Read: Galatians 5:13-26
You have been called to live in freedom. . . . But don’t use your freedom to satisfy your sinful nature. Instead, use your freedom to serve one another in love (Galatians 5:13).
In the minutes leading up to a difficult conversation, my mind was racing. When I chose to pray, however, and to consider how I could apply biblical principles to the situation, my thoughts shifted. I recognized it wasn’t the other person I needed to be concerned about, it was me. For if I spoke to the person in the state I had been in, I would likely cast blame, speak defensively, and intensify unhealthy emotions.
But as I prayed and let Scripture—instead of worry—fill my mind, by God’s grace my heart steadied. In advance of the conversation, I meditated on the fruit of the Spirit (Galatians 5:22-23) and discovered that as I let the words “love, joy, peace, patience, kindness, goodness, faithfulness, gentleness, and self-control” replay in my mind, calmness settled in.
I spoke to the other person respectfully and received a similar response. The outcome was far better than I could have predicted because we both chose to let the Spirit, not our sinful nature—greed, envy, quarreling, selfish ambition, dissension, and division (Galatians 5:19-20)—guide our conversation.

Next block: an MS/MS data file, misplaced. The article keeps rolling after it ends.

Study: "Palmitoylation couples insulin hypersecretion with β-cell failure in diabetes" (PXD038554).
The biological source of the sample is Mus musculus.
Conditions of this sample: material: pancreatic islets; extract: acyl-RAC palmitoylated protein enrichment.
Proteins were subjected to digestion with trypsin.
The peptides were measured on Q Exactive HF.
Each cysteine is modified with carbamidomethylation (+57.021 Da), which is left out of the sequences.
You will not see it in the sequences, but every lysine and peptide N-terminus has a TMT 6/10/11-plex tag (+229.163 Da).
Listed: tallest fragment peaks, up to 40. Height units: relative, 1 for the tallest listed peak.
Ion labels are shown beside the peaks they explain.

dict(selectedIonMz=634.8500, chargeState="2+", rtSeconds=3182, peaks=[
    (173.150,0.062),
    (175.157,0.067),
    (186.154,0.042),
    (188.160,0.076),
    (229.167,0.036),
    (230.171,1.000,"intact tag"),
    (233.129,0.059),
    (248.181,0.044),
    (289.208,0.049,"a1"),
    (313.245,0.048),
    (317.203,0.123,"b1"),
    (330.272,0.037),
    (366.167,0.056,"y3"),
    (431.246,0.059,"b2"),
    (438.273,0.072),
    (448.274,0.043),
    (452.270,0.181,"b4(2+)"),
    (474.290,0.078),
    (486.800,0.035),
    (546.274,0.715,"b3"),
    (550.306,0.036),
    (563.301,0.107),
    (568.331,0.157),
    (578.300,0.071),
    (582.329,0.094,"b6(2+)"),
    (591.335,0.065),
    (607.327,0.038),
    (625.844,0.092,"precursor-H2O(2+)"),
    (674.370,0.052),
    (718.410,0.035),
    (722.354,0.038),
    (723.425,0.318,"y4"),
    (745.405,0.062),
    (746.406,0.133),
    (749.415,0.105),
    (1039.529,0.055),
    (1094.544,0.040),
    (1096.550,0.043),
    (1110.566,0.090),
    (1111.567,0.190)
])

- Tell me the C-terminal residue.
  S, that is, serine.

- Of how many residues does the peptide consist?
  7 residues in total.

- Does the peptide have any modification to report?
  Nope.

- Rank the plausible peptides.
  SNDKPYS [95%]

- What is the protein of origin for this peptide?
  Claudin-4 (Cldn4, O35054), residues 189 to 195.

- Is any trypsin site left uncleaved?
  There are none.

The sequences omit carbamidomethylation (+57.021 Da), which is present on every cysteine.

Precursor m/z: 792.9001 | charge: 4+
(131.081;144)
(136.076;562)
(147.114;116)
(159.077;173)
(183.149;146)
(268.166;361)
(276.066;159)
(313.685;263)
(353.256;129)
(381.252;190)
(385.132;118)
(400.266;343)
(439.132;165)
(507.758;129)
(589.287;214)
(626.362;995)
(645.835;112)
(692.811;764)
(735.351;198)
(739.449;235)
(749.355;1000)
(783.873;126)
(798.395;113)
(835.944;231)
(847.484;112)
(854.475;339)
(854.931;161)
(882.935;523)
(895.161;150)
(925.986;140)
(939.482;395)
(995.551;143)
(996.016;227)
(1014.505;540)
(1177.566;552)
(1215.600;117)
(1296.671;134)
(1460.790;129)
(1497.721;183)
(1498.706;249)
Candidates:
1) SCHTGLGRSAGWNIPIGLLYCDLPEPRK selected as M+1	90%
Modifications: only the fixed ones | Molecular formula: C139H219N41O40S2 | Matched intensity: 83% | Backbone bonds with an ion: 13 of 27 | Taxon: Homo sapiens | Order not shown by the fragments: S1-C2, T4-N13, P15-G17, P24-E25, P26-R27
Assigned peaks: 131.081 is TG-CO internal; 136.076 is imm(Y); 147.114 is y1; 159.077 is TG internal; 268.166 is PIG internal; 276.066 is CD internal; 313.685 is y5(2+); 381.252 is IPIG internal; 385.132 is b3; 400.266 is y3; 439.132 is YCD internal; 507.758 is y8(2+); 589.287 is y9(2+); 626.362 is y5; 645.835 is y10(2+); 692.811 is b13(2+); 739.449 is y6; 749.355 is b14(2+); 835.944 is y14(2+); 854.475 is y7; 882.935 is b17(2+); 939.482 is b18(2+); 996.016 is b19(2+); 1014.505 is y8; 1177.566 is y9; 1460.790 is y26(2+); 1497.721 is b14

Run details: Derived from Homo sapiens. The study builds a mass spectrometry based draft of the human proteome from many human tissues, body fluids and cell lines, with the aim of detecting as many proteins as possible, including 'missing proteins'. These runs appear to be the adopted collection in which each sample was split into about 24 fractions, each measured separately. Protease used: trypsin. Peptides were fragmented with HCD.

In Galatians 5, the apostle Paul explained that God has called believers to live in freedom (Galatians 5:13). I find this interesting because according to the American Heritage Dictionary, freedom is “the power to act, speak, or think without externally imposed restraints.” According to this definition, we could assume it’s acceptable to say whatever we want to whomever we want without negative consequences.
Paul points us to the biblical freedom we can enjoy when we’re guided by the Spirit—walking humbly, not provoking others, and turning from jealousy (Galatians 5:25-26). Praise God for the freedom we enjoy through His Spirit.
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